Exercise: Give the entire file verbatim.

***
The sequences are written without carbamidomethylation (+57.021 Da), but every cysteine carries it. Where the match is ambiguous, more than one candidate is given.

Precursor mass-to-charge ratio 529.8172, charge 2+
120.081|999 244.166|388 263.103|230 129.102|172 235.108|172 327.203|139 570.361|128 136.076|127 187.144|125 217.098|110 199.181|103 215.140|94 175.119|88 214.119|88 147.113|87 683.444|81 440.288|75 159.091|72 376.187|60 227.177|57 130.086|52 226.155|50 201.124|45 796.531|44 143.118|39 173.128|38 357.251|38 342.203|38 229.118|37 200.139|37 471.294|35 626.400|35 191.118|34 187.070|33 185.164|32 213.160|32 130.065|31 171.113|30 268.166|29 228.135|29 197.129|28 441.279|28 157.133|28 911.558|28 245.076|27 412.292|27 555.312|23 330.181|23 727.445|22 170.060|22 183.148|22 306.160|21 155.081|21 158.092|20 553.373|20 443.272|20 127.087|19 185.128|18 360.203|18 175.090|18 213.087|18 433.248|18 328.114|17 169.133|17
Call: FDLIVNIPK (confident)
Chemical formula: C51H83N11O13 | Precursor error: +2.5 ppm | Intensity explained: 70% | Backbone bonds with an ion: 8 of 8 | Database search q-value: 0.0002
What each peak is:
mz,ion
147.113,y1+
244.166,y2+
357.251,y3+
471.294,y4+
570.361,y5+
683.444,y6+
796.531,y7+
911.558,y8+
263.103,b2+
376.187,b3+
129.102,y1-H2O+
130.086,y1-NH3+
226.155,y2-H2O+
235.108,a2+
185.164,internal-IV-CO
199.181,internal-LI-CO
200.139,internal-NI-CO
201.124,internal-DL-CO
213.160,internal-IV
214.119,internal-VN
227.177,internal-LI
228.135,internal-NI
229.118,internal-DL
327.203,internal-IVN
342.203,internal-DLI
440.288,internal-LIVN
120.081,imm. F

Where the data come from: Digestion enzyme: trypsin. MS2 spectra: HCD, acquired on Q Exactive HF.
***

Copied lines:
The sequences are written without carbamidomethylation (+57.021 Da), but every cysteine carries it. Where the match is ambiguous, more than one candidate is given.

Precursor mass-to-charge ratio 529.8172, charge 2+
120.081|999 244.166|388 263.103|230 129.102|172 235.108|172 327.203|139 570.361|128 136.076|127 187.144|125 217.098|110 199.181|103 215.140|94 175.119|88 214.119|88 147.113|87 683.444|81 440.288|75 159.091|72 376.187|60 227.177|57 130.086|52 226.155|50 201.124|45 796.531|44 143.118|39 173.128|38 357.251|38 342.203|38 229.118|37 200.139|37 471.294|35 626.400|35 191.118|34 187.070|33 185.164|32 213.160|32 130.065|31 171.113|30 268.166|29 228.135|29 197.129|28 441.279|28 157.133|28 911.558|28 245.076|27 412.292|27 555.312|23 330.181|23 727.445|22 170.060|22 183.148|22 306.160|21 155.081|21 158.092|20 553.373|20 443.272|20 127.087|19 185.128|18 360.203|18 175.090|18 213.087|18 433.248|18 328.114|17 169.133|17
Call: FDLIVNIPK (confident)
Chemical formula: C51H83N11O13 | Precursor error: +2.5 ppm | Intensity explained: 70% | Backbone bonds with an ion: 8 of 8 | Database search q-value: 0.0002
What each peak is:
mz,ion
147.113,y1+
244.166,y2+
357.251,y3+
471.294,y4+
570.361,y5+
683.444,y6+
796.531,y7+
911.558,y8+
263.103,b2+
376.187,b3+
129.102,y1-H2O+
130.086,y1-NH3+
226.155,y2-H2O+
235.108,a2+
185.164,internal-IV-CO
199.181,internal-LI-CO
200.139,internal-NI-CO
201.124,internal-DL-CO
213.160,internal-IV
214.119,internal-VN
227.177,internal-LI
228.135,internal-NI
229.118,internal-DL
327.203,internal-IVN
342.203,internal-DLI
440.288,internal-LIVN
120.081,imm. F

Where the data come from: Digestion enzyme: trypsin. MS2 spectra: HCD, acquired on Q Exactive HF.